Project Management

Take a Break...It's Worth It

Andy Jordan is President of Roffensian Consulting S.A., a Roatan, Honduras-based management consulting firm with a comprehensive project management practice. Andy always appreciates feedback and discussion on the issues raised in his articles and can be reached at Andy's new book Risk Management for Project Driven Organizations is now available.

Over the holidays last year, I was chatting with colleagues about nothing particularly serious. The topic came up of an appropriate song for project management. There were a number of humorous (and not always professional) suggestions, and a good time was had by all.

But one of the songs that came up made me think. I am a huge music fan, and my taste in music is perhaps not what you might expect—so some of the songs we came up with were less mainstream. The one that stuck with me was a song by Iron Maiden called “The Loneliness of the Long Distance Runner.” Here are some of the lyrics:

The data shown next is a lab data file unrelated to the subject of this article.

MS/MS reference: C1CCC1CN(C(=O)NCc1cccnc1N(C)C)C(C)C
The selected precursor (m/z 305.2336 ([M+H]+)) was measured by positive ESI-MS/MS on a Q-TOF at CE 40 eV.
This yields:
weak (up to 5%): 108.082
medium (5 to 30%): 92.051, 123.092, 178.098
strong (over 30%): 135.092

I've got to keep running the course
I've got to keep running and win at all costs
I've got to keep going, be strong
Must be so determined and push myself on

I think most project managers can relate to that! It also reminded me of something I was told when I was first learning project management (and what I am sure is regularly told to new PMs to this day): Project management is a marathon, not a sprint. The implication is that you must prepare yourself for a long struggle, not try to do too much out of the gate. Maintain your energy levels for when things really get tough.

Okay, I get it. But it’s 2019 now, and the work/life balance is supposed to be a real thing. We’re supposed to be working smarter, not harder—and technology is …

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"In Italy for thirty years under the Borgias they had warfare, terror, murder, bloodshed - but they produced Michelangelo, Leonardo da Vinci, and the Renaissance. In Switzerland they had brotherly love, 500 years of democracy and peace, and what did that produce? The cuckoo clock."

- Orson Welles, The Third Man